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What Is Oil Pulling?

The ABCs of Oil Pulling: What Is It and Should You Try It?

Over the last few days, we've been talking nonstop about the latest detox phenomenon called oil pulling, the act of swishing oil around your mouth. Now, gargling with oil may sound unappealing, but it has been an Ayurvedic practice since ancient times. It's said that oil pulling can do everything from whiten teeth to cure eczema. On the fence about trying it? Read the facts below to see if it's the right treatment for you!

What Is It?

The process is simple. Swish a spoonful of oil (coconut, sunflower, or sesame are most popular) in your mouth for 10 to 20 minutes. Then spit it out in the trash — not down the toilet or in the sink because that will only up your plumbing bill.

How It Works

"People swear by it — that it can fill cavities, relieve toothaches, whiten teeth, freshen breath, absorb harmful bacteria, and cure the common cold," said Dr. Jessica Emery, DMD of Sugar Fix Dental Loft Chicago. "From a dentist's perspective, tooth decay is caused by bacteria and studies suggest that coconut oil treated with enzymes seems to inhibit the growth of certain bacteria." Some would also claim that it fixes acne and brightens complexions.


So in layman's terms, the oil actually pulls germs and bacteria from your gums (and we found one study to back up this up claim). Overall the process is about removing the toxins from the mouth before they can travel to other parts of the body.

Should You Try It?

There is substantial evidence that oil pulling could improve your oral health, and it's a great DIY solution if you run out of mouthwash (be it a bit slimy). But as far as the claims that it's a cure-all, we're going to take our cue from Dr. Weil, who wrote, "Bottom line: Oil pulling won't hurt you, but I wouldn't depend on it to help you improve your overall health or treat significant medical problems."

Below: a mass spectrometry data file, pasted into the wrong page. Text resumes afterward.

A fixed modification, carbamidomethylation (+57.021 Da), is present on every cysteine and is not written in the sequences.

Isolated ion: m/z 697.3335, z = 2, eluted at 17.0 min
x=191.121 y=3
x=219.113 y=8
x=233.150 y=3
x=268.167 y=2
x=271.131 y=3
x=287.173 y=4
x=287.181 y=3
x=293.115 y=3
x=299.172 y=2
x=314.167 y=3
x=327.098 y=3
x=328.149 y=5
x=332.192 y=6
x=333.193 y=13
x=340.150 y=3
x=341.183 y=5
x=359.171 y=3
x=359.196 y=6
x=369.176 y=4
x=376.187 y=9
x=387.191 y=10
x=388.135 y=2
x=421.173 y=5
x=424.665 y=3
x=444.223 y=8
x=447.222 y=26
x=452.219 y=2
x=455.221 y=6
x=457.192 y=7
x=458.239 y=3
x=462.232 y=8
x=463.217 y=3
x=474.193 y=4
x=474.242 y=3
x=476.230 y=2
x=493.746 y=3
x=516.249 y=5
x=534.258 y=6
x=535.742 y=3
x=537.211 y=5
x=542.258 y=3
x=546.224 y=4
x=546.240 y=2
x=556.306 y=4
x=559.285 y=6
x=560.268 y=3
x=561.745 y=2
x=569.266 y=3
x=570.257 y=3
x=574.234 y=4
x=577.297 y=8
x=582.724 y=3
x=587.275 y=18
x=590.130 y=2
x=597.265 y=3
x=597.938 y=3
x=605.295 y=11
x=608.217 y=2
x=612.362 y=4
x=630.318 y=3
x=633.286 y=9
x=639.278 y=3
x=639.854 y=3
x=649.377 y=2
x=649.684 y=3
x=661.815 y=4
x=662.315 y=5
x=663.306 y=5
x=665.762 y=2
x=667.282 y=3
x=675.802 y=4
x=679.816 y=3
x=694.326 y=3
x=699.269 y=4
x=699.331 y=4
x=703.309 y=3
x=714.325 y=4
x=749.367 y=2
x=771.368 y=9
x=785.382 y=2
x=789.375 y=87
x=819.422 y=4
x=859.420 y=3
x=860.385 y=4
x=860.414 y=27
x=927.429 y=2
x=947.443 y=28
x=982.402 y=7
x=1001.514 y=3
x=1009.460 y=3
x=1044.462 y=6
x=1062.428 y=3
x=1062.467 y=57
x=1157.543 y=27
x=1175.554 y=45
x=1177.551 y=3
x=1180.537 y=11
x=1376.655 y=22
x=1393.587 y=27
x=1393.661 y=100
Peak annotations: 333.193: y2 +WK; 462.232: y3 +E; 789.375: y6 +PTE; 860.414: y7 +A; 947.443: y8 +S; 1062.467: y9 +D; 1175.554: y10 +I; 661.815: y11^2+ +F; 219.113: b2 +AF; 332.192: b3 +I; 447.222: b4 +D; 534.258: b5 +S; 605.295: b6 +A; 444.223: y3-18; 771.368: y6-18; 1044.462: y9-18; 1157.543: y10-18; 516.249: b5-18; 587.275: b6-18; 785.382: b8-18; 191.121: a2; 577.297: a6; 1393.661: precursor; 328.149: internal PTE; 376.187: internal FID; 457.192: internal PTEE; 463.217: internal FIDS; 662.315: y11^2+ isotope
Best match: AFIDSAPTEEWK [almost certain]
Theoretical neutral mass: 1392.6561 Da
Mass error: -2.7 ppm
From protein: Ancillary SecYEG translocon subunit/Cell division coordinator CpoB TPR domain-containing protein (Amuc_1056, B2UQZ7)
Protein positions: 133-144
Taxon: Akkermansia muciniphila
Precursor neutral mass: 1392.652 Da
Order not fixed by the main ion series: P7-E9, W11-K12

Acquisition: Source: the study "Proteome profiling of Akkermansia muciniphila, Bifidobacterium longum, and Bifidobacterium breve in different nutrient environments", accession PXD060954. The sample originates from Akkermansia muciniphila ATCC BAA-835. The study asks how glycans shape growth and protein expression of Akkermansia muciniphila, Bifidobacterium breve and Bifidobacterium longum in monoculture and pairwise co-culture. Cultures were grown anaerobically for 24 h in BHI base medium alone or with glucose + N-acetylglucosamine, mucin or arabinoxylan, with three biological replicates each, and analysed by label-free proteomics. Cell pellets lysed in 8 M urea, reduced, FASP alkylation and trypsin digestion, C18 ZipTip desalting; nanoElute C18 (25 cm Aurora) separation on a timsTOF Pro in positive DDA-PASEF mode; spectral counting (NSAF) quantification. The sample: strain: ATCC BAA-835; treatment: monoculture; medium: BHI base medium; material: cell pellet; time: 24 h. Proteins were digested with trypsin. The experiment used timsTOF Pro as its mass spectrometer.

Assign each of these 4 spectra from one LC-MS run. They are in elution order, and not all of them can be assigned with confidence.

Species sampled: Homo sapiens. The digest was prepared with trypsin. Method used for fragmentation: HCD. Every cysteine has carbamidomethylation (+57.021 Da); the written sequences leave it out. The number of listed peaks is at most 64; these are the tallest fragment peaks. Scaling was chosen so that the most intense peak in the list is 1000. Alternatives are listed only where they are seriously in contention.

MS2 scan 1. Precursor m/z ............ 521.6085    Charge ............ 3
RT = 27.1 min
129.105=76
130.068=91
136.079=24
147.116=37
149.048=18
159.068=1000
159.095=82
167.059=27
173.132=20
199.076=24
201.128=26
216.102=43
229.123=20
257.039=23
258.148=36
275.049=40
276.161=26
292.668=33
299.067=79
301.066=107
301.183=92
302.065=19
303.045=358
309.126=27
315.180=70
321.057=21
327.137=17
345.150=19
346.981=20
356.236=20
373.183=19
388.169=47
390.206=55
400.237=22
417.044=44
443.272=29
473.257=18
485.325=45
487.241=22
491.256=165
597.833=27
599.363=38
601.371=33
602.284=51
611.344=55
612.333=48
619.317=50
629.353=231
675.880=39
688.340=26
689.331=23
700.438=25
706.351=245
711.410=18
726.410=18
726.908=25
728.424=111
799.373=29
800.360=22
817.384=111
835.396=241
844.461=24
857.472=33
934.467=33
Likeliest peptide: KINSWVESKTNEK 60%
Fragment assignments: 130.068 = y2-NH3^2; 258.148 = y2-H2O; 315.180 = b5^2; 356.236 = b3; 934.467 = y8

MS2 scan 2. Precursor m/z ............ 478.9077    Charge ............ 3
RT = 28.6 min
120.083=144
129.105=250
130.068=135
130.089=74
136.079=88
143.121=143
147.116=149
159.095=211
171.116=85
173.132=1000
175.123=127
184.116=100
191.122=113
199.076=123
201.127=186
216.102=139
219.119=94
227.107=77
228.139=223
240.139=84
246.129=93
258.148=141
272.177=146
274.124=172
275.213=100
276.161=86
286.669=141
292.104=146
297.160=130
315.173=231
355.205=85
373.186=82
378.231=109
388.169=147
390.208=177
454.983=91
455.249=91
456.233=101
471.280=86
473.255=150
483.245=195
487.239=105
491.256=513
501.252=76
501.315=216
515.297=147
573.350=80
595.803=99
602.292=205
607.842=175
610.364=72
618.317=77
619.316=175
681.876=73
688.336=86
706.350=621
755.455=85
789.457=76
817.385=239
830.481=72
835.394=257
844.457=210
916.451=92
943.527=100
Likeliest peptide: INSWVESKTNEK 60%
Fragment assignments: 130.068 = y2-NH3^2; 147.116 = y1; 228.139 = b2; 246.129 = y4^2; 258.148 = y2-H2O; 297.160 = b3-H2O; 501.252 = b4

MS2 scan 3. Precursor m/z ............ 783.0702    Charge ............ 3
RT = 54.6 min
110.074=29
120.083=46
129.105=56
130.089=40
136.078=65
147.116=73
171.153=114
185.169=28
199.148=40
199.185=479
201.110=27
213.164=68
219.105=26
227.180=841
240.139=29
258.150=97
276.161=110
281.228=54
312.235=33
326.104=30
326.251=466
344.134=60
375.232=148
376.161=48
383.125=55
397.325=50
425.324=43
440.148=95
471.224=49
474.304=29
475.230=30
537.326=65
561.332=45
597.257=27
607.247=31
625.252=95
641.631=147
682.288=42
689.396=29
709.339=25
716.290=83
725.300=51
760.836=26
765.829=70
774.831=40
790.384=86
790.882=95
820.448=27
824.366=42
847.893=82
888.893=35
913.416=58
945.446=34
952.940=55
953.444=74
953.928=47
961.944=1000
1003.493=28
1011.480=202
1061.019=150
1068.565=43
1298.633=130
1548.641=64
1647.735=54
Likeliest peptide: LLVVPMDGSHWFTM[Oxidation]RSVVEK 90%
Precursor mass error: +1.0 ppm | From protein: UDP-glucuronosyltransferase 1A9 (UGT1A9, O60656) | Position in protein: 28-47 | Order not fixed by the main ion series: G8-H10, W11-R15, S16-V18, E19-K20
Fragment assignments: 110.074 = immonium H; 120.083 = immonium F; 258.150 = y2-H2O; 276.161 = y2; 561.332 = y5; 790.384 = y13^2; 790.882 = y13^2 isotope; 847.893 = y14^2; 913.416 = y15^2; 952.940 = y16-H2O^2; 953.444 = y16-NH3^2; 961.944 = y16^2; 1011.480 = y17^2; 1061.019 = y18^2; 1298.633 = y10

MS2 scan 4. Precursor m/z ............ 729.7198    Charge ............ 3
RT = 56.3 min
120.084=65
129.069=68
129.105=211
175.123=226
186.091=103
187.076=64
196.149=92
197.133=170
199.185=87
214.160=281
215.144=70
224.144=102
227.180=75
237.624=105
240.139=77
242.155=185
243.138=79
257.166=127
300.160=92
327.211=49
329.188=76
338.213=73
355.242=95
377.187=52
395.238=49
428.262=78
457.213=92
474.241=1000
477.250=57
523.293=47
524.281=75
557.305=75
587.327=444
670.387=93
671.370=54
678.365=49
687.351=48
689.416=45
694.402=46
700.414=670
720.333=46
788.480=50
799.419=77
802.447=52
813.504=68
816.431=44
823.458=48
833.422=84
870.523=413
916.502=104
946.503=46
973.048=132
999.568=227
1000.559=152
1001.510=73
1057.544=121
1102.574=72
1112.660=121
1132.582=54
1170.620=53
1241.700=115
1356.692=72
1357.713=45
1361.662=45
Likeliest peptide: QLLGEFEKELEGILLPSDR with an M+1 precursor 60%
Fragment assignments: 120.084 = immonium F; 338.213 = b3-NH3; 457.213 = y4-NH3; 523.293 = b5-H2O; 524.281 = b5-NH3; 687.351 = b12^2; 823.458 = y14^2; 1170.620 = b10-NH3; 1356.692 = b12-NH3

Image Source: POPSUGAR Photography / Mark Popovich
Lizzi74 Lizzi74 3 years

I've been oil pulling for months now. I love it! It's helped my teeth, gums, and sinuses. My tooth pain is gone, my sinuses are clearer.

chelseapearl chelseapearl 3 years

This has been something on my list to try for a while! Something else I read is just be sure to use an oil that's cold-pressed, organic, unrefined, raw, or as pure as you can find!

nicsuss972 nicsuss972 3 years

It's not that bad, just do your morning stuff and it flies by. Make coffee, shower, get dressed, let the dog out blah blah

nicsuss972 nicsuss972 3 years

Don't brush or drink water before doing it.

Erika15427749 Erika15427749 3 years

I had the same thought -- is this a typo? I'd rather swish mouthwash for 10 to 20 seconds...

peachbonnet peachbonnet 3 years

I did try it this morning with coconut oil after brushing my teeth. I'm still not completely sold that it will change anything, but I'm willing to keep trying it for a week or so to see if there's a difference.

peachbonnet peachbonnet 3 years

I often think that when people started doing this in India thousands of years ago, it probably was very beneficial to killing bacteria, preventing cavities, and gum disease. But now modern toothbrushes and toothpaste probably do a better job.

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